United Kingdom

  • Patricia Goldey


When one compares the UK situation with that of other North European countries, there are very distinctive patterns of migration, and of policies and legal responses by government towards migratory movements that make the British experience of migration somewhat different from that of France, Switzerland or Germany, the major countries of European immigration in this generation. In the 1970s, 10 per cent of the labour force in France was foreign; in Switzerland 30 per cent. In Britain, by comparison, the proportion of foreign workers has been relatively small. Between 1965 and 1980 immigrants accounted for as much as half the population expansion in Germany, while in Britain they accounted for only a fifth, at a time when the birth rates of the two indigenous populations were declining. The impact of labour migrants on the British economy has been statistically small in comparison with France, Germany or Switzerland.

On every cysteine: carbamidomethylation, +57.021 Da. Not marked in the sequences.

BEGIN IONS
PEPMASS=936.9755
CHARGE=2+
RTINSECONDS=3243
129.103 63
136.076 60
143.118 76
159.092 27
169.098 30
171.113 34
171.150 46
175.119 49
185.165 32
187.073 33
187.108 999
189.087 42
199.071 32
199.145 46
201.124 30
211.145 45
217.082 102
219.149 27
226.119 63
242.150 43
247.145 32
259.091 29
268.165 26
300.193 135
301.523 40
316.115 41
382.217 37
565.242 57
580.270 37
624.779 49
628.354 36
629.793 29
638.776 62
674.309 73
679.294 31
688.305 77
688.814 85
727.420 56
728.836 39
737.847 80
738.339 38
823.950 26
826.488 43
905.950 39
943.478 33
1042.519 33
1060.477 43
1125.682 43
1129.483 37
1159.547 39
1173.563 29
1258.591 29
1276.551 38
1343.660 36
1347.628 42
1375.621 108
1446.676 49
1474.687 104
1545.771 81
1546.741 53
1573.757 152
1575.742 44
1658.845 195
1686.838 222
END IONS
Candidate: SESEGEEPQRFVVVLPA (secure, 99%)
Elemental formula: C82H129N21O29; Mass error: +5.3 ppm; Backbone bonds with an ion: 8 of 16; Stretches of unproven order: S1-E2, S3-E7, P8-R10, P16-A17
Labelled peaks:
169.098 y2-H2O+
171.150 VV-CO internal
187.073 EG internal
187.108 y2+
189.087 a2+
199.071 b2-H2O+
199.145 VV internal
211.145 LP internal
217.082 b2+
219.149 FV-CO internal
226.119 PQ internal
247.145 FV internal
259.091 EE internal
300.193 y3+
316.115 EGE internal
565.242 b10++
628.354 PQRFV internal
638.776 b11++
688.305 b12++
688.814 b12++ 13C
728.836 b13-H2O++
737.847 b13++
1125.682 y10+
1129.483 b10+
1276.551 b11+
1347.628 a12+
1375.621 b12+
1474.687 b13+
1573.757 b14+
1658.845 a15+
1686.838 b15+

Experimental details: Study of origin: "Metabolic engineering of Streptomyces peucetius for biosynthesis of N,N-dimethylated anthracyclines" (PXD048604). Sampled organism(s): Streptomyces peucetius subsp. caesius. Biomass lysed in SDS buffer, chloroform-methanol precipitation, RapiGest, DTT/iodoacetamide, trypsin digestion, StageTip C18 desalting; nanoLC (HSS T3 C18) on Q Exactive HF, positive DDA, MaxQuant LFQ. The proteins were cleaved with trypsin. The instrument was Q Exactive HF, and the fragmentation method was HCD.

Asylum Seeker Immigration Policy Foreign Worker Illegal Immigrant Migration Policy 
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Copyright information

© Palgrave Macmillan, a division of Macmillan Publishers Limited 1994

Authors and Affiliations

  • Patricia Goldey

There are no affiliations available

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